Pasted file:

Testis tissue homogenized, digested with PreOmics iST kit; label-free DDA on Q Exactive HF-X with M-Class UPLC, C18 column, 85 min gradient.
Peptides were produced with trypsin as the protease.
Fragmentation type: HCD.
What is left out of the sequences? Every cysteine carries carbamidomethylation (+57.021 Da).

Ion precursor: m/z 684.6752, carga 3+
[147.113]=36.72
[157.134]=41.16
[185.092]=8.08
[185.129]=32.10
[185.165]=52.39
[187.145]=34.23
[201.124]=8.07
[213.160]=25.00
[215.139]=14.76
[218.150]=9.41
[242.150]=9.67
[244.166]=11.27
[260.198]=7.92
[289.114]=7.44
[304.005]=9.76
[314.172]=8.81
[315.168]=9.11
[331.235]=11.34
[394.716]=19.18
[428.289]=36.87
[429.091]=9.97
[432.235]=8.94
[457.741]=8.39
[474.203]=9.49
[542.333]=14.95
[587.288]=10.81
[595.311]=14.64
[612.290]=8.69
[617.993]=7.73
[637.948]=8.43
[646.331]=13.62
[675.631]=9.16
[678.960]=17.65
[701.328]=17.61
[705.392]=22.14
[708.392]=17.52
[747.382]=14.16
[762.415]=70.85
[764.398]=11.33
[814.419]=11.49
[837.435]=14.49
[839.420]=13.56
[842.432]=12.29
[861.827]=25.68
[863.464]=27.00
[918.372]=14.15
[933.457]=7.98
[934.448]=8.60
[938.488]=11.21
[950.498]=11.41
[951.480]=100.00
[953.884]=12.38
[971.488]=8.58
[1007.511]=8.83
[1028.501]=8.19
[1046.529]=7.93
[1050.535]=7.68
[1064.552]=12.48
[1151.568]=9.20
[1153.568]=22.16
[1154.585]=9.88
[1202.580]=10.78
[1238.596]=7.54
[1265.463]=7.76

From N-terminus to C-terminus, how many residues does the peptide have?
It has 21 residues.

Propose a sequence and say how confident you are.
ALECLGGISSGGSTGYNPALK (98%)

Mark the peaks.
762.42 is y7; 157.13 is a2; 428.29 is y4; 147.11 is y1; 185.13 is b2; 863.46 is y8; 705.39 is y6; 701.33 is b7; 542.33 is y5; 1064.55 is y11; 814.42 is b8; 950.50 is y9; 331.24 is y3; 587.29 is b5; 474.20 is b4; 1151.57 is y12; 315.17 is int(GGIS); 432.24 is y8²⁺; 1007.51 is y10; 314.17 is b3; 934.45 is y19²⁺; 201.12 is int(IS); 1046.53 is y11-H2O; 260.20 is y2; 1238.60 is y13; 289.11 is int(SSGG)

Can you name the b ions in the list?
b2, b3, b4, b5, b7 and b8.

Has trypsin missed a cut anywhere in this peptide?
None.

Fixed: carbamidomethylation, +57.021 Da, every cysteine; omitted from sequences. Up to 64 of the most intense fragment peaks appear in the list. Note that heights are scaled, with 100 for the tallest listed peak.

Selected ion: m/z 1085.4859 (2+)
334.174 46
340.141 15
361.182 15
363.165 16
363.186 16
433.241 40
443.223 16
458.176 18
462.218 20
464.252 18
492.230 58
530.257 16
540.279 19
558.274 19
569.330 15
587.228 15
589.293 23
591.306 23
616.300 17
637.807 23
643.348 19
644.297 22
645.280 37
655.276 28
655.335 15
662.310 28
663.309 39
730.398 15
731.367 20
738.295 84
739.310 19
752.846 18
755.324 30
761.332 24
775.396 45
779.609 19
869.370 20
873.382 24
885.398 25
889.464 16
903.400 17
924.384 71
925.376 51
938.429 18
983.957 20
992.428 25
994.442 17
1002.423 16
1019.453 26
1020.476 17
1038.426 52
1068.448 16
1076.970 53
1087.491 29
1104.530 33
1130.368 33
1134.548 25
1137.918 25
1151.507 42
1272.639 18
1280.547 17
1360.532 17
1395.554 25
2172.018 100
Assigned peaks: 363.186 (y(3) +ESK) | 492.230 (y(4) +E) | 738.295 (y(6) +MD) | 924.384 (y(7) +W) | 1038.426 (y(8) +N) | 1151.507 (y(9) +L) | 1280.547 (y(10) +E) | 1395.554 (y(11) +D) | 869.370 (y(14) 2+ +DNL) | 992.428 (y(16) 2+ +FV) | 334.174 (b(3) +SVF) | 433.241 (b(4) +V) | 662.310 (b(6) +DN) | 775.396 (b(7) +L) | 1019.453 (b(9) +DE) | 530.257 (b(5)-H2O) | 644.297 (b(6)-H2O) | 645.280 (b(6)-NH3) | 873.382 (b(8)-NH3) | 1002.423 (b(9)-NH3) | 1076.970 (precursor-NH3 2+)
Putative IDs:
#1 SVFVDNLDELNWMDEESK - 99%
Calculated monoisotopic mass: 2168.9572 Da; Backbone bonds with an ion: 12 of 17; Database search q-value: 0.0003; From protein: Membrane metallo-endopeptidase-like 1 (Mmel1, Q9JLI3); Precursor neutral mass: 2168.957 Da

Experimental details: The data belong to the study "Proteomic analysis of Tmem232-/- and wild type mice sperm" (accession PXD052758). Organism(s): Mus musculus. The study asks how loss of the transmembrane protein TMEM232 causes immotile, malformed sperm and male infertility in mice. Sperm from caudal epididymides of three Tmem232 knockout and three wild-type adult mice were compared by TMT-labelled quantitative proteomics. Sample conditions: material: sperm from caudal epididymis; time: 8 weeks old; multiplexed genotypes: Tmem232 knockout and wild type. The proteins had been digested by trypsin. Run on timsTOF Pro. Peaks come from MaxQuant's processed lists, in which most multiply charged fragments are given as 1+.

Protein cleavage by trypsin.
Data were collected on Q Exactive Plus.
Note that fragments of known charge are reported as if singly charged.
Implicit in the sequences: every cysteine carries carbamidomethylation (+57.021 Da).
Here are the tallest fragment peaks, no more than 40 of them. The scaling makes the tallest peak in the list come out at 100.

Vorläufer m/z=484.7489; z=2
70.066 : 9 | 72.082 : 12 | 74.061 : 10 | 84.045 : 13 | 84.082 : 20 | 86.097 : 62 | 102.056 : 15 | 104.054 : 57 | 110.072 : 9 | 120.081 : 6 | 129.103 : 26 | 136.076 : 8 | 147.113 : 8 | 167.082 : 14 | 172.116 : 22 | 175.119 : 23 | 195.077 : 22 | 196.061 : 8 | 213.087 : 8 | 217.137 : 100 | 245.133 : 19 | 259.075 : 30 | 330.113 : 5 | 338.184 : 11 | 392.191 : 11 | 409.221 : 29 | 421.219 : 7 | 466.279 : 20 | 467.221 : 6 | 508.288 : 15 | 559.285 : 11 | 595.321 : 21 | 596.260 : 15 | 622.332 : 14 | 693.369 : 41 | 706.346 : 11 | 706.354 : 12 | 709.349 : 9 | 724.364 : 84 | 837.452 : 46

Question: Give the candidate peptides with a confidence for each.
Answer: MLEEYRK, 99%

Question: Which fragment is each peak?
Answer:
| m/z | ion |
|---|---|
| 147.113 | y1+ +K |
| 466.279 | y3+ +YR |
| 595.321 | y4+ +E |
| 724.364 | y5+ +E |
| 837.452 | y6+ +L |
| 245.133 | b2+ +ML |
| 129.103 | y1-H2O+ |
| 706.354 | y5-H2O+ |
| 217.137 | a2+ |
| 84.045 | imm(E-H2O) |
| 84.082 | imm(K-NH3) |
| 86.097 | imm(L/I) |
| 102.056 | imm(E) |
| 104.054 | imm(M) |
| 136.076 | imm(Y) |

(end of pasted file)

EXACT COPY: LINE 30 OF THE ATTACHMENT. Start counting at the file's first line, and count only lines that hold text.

[542.333]=14.95